Another Round of Research Shows Ketamine May Help Alcoholism

Deborah Brauser

February 13, 2020

More research suggests a single infusion of ketamine combined with counseling may help alcohol-dependent patients curb their drinking.

In a pilot study of 40 participants, those who were randomly assigned to receive intravenous (IV) ketamine plus outpatient motivational enhancement therapy (MET) showed greater abstinence rates, longer time to relapse, and fewer heavy drinking days than those who received MET plus midazolam.

The findings support a UK study published in November that showed that a single dose of IV ketamine plus therapy that focused on reactivating drinking-related "maladaptive reward memories" reduced drinking urges and alcohol intake more than just ketamine or a placebo infusion alone.

"I think the take-home message is that behavioral treatment can be helpful, but there are vulnerabilities that can get in the way," current study investigator Elias Dakwar, MD, New York State Psychiatric Institute, Columbia University Medical Center, New York City, told Medscape Medical News.

"It's an important area of research to understand in order to make behavioral treatments more effective; and ketamine appears to have the properties to address those vulnerabilities," Dakwar said.

The study was published in the February issue of the American Journal of Psychiatry.

Real-World Approach

Pathologic alcohol use is responsible for an estimated 3.8% of all deaths globally, yet current interventions for alcohol use disorder have limited efficacy, the researchers note.

New treatments with innovative mechanisms would be valuable, they add.

Ketamine is a high-affinity N-methyl-D-aspartate receptor (NMDAR) antagonist.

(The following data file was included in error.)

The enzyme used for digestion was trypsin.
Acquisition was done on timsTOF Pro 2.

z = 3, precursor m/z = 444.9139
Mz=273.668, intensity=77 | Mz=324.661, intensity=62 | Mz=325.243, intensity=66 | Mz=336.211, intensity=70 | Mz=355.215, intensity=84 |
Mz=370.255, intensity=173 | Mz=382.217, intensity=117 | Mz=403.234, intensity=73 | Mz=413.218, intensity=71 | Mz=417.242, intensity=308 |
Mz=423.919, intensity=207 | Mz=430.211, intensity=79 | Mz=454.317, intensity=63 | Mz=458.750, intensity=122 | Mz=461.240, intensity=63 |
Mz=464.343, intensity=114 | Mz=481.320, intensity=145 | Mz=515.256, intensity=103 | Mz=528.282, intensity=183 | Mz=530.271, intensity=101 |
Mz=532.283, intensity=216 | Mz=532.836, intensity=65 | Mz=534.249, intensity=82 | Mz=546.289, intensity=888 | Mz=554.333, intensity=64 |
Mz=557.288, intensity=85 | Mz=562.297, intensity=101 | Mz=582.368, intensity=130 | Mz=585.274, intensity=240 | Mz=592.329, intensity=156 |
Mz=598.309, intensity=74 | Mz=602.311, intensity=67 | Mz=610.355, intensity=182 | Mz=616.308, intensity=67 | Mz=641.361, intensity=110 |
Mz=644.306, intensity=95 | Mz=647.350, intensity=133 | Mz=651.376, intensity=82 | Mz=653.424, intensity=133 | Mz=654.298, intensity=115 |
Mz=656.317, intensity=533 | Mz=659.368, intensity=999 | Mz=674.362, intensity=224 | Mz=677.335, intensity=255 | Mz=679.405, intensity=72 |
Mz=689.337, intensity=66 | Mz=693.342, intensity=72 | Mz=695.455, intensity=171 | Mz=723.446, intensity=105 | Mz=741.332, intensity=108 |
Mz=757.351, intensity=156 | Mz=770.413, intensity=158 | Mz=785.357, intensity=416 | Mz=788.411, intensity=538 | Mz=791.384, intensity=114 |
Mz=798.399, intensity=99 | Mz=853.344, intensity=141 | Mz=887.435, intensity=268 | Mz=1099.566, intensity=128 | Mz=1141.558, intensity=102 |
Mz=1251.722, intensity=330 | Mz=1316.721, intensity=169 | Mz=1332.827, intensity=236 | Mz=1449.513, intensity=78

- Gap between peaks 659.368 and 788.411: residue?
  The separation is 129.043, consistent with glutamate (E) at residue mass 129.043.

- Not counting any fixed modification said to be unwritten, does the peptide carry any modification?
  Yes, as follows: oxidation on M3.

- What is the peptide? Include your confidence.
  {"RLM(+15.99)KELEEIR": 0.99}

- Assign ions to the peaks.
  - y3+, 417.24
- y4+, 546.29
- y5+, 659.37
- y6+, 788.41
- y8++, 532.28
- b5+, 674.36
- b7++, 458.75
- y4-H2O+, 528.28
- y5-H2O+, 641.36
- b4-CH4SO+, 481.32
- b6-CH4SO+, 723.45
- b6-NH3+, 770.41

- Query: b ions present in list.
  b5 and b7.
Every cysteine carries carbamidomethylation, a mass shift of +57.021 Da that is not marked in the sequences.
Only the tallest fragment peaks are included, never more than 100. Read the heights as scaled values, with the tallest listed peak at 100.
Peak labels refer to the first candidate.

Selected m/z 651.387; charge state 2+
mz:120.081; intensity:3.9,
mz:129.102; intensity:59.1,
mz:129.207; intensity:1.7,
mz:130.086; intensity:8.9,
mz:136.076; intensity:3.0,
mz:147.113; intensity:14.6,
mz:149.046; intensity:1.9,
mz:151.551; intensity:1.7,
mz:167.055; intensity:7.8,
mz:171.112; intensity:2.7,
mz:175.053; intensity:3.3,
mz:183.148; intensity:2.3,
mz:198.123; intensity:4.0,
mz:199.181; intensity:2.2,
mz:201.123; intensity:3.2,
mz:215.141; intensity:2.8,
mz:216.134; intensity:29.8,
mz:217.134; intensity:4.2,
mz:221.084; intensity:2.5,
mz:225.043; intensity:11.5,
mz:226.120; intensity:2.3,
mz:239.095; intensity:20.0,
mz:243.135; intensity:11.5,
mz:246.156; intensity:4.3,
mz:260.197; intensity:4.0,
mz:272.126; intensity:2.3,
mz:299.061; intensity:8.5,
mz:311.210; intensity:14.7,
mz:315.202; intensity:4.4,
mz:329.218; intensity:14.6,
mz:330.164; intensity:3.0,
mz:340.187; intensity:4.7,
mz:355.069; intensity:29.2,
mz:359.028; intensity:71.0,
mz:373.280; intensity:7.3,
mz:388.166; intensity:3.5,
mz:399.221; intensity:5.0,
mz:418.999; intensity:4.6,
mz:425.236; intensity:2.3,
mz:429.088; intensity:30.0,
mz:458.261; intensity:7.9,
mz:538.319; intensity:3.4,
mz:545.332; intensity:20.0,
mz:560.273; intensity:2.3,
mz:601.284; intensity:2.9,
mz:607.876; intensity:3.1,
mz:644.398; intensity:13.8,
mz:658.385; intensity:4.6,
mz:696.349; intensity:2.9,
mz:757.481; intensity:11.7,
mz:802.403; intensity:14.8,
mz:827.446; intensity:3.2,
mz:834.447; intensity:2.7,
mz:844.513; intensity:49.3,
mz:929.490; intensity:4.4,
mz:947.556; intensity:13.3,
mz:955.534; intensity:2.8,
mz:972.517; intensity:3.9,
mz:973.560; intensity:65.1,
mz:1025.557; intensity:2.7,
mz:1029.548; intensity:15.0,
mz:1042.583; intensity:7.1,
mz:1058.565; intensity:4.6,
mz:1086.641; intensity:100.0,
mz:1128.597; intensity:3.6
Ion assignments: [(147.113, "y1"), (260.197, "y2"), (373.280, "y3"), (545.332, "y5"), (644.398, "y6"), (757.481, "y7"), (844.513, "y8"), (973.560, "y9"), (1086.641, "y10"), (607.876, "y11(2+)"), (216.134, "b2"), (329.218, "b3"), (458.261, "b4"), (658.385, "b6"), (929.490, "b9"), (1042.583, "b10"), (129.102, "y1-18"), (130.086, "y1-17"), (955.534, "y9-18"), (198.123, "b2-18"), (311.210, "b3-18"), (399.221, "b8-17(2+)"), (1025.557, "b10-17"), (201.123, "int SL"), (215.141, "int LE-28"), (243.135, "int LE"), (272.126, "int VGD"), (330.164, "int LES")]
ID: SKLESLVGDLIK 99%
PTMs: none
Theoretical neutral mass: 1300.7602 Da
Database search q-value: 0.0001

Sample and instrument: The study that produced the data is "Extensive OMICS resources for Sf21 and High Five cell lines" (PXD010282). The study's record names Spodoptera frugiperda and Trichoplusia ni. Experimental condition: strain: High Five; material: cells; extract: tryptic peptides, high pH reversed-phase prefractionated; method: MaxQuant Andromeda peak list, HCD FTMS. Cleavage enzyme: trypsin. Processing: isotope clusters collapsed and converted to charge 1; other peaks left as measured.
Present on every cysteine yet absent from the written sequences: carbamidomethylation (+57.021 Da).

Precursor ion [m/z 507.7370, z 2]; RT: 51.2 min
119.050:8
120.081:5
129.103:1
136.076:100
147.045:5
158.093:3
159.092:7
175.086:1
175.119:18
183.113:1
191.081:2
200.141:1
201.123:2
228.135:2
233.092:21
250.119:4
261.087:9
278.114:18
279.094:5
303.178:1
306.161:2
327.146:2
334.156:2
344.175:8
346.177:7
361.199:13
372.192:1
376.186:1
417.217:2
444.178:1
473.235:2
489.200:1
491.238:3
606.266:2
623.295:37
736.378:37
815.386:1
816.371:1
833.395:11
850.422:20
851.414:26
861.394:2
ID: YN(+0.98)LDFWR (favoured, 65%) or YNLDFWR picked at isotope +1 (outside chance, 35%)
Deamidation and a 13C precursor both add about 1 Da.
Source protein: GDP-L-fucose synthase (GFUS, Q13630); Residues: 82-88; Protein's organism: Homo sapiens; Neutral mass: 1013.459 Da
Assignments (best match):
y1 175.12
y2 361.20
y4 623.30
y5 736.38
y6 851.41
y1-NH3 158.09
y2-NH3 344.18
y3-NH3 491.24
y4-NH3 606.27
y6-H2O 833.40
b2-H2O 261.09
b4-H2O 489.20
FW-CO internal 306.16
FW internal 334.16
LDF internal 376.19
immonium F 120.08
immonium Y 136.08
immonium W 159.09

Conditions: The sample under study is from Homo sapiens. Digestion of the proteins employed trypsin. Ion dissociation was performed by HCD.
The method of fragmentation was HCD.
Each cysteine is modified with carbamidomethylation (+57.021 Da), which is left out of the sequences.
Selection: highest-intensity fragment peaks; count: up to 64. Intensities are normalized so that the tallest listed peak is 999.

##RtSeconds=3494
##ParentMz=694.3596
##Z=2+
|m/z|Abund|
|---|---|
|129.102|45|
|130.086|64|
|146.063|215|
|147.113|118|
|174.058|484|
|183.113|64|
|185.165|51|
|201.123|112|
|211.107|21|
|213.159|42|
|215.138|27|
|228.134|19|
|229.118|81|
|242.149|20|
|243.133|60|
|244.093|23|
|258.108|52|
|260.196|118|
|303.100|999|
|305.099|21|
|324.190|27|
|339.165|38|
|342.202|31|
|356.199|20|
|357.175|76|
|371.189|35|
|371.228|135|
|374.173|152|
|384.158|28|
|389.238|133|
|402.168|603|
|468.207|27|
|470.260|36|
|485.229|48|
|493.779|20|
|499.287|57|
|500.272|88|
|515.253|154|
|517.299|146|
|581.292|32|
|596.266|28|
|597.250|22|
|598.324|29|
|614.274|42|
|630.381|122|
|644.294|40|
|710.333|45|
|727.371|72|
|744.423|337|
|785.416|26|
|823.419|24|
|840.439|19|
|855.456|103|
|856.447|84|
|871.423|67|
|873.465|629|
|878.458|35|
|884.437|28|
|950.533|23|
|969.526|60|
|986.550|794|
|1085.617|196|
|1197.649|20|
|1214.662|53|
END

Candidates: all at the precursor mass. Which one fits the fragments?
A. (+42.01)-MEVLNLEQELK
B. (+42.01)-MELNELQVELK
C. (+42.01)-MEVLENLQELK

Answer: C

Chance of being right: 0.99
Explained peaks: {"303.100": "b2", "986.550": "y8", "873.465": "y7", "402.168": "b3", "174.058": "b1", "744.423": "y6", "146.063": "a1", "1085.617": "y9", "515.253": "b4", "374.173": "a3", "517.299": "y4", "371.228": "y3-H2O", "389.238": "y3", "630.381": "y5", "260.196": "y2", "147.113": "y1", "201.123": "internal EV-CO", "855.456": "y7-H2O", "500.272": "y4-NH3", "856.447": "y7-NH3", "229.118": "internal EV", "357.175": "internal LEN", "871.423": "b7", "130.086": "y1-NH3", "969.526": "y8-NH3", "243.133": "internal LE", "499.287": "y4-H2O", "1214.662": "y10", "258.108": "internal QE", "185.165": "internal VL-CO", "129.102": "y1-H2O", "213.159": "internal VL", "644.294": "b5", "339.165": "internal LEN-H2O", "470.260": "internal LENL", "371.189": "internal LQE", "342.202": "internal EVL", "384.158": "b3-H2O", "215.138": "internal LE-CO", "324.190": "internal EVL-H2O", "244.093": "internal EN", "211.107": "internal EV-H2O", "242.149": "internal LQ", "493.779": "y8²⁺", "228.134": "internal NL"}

Previously, research offered "promising results" with the use of ketamine for cocaine use disorder, including increased motivation to quit and decreased craving, Dakwar noted.

"Those results led us to think about how ketamine might be helpful for other substance use disorders, especially given the overlap in clinical vulnerabilities and epidemiology," he said.

The study from the UK researchers was conducted in 90 patients with harmful drinking behavior but who had not been diagnosed with alcohol use disorder.

Dakwar noted that this was "a nontreatment study. None of the people there had alcohol use disorder; they were heavy drinkers. Also, the effects there were fairly modest.

"My interest was how to integrate ketamine into a clinical, real-world framework that could be helpful for people," he added.

The study included 40 participants (52.5% women; 70.3% white; mean age, 53 years) with alcohol dependence whose average consumption was five drinks per day.

All entered a 5-week outpatient program of MET, which involved engaging in strategies to promote motivation and self-directed change.

During the program's second week, the participants were randomly assigned to received a 52-minute IV infusion of ketamine 0.71 mg/kg (n = 17) or the benzodiazepine midazolam 0.025 mg/kg (n = 23).

This ketamine dose was selected "because it was the highest dose tolerated by participants in preliminary studies," the researchers report.

"Midazolam was chosen as the active control because it alters consciousness without any known persistent...effect on alcohol dependence," they add.

The "timeline follow back method" was used to assess alcohol use after treatment. Abstinence was confirmed by measuring urine ethyl glucuronide levels with urine toxicology tests.

Other measures included use of a visual analogue scale, the Clinical Institute Withdrawal Assessment, and the modified Perceived Stress Scale.

Primary Outcome Met

Results showed that 47.1% of the ketamine group and 59.1% of the midazolam group used alcohol during the 21 days after treatment infusion; 17.6% and 40.9%, respectively, had a heavy drinking day.

For the primary outcome measure of alcohol abstinence, the "quadratic effect of time was significant" (P = .004), as was time-by-treatment interaction (P < .001).